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Parties of the General Election

Parties of the General Election

The General Election – which happens every 5 years – is now very closely looming, and campaigning is entering its final stages. But with the election taking over the media for these few weeks, it can be difficult to see what each party actually stands for. In the very recent past (basically, the last election) only 3 parties had any real chance of getting English seats in Parliament. These three parties were Labour, the Conservatives and the Liberal Democrats. This upcoming election is likely to be very different, as fringe parties like UKIP and the Green Party have a greater chance of winning seats in English constituencies. I say English constituencies because it’s often the case parties like the Scottish National Party, Plaid Cymru and the various Irish parties get seats in Scotland, Wales and Northern Ireland, respectively.


So let’s start by looking at what the main parties are all about. The Conservatives (who lead the current government) are a centre-right wing party. This means that they believe in basic human rights, but their economic theory is different. The Conservative Party would prefer that the market (trade, finance etc) had a bigger role in the business cycle. Dislike of the European Union is stronger here than it is in the other 2 mainstream parties.


The Liberal Democrats are pretty much dead centre, and lie somewhere between Labour and the Conservatives. In truth, the parties are all pretty similar, and the difference is in the detail. The Liberal Democrats have a similar economic belief to the Conservatives, that the market should have little interference from government. However, their social policy is a little bigger, and they believe in actually ensuring equality of opportunity. This means everyone has the same chances in life, regardless of class, gender, race, sexuality etc.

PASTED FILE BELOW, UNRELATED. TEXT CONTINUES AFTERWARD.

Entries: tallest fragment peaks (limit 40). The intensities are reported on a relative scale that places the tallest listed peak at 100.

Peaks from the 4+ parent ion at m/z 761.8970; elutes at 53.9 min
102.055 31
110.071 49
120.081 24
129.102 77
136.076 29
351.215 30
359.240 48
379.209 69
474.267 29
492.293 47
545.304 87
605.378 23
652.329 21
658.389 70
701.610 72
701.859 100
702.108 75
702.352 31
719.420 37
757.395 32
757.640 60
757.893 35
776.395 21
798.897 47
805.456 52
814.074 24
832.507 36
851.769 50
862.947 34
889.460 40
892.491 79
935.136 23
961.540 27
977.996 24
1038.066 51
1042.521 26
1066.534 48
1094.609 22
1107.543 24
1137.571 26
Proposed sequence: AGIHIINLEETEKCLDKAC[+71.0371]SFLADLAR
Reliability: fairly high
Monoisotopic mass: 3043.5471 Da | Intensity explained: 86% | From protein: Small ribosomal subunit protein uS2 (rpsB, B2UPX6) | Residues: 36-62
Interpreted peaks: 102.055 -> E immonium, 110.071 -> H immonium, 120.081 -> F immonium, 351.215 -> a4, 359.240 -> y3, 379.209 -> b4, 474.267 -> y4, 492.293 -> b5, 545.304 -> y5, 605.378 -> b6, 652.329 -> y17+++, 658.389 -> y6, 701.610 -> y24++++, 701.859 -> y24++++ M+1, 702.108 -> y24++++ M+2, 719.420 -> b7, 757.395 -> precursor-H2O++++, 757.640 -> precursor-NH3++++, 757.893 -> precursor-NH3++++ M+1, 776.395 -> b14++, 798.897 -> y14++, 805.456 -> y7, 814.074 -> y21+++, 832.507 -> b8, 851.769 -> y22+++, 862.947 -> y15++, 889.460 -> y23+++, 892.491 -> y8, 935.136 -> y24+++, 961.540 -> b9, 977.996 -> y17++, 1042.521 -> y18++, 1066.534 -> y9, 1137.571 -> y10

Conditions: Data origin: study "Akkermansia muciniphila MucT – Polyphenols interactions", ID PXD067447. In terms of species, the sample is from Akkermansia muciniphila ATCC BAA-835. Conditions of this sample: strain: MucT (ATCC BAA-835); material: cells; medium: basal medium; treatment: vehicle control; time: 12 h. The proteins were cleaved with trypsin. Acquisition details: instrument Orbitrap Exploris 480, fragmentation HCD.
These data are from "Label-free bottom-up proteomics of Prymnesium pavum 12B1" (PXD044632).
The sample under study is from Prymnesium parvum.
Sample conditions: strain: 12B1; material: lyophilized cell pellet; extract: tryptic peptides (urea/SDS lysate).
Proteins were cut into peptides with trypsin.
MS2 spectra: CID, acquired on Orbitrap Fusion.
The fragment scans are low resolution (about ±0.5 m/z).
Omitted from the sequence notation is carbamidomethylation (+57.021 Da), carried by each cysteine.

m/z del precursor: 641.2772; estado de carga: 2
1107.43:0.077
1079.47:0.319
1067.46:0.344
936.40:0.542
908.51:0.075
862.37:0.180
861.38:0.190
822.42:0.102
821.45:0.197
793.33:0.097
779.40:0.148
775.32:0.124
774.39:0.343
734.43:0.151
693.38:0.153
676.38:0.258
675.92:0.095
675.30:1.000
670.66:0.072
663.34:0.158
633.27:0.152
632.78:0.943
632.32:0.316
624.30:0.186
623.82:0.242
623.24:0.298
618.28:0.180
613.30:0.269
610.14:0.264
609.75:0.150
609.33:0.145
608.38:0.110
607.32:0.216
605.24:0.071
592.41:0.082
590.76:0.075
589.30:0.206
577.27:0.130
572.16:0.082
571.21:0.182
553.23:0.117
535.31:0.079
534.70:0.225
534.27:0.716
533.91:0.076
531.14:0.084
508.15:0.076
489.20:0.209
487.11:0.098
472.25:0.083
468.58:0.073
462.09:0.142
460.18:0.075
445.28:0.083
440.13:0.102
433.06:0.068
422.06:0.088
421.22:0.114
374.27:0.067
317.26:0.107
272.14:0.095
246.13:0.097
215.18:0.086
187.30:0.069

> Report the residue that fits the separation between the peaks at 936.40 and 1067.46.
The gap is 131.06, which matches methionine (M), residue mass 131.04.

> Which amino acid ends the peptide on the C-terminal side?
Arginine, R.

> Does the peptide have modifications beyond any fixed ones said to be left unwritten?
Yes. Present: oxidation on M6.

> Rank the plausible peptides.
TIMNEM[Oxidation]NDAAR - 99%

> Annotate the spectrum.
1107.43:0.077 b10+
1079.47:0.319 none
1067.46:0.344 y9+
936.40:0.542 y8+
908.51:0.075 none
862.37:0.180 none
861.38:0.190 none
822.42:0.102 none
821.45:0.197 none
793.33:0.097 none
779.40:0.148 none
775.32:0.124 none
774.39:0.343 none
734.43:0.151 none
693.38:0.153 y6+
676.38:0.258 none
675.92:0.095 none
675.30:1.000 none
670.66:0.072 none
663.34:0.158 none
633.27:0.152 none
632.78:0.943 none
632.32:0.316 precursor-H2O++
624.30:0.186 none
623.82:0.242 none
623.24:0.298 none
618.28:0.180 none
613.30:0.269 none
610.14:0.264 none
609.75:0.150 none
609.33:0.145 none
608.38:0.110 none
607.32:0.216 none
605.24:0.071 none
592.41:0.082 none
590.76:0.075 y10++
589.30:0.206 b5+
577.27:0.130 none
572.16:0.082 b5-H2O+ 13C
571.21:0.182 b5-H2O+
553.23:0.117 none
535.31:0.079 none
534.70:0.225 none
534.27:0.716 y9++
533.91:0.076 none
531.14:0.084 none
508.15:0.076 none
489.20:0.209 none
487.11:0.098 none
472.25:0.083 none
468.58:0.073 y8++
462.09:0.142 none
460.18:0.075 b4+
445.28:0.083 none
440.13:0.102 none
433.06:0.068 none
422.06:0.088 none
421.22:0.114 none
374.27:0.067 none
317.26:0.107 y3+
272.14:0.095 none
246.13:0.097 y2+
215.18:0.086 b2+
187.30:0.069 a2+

Labour are left of centre, but between 1997-2007 Britain was under a “new Labour” government, which became similar to the Liberal Democrats or even left-wing Conservatives. Now, Ed Miliband is trying to change Labour’s policies to include more government involvement with the market, including a safety net for those who need it. They believe in “equality of outcome”, which tries to combat institutional discrimination by trying to get women, ethnic minorities etc. into higher positions.


UKIP is a relatively new party, and its popularity has grown very quickly in the past couple of years. UKIP’s main platform is to get Britain out of the European Union, and because of this they have often been criticised as being a party that hasn’t got any good policies on other topics, like the NHS.


The Green Party currently have one seat in Parliament – Brighton Pavilion. They are a party that believes the government needs to do more to combat the environmental problem facing the world, and they have other left-wing politics too. It’s very popular with students.


There are also other parties in Northern Ireland, Wales and Scotland. The most well-known of these is the SNP, the ones that pushed for last year’s vote on whether Scotland should be an independent country or not. In Wales, there is Plaid Cymru, who support giving more powers to the Welsh assembly. There are lots of different parties in Northern Ireland, mainly based on their views of the British and Irish troubles.


Hopefully that makes things a little clearer for you! Though you probably can’t vote yet, it never hurts to impress your friends and teachers with how read-up you are on national politics.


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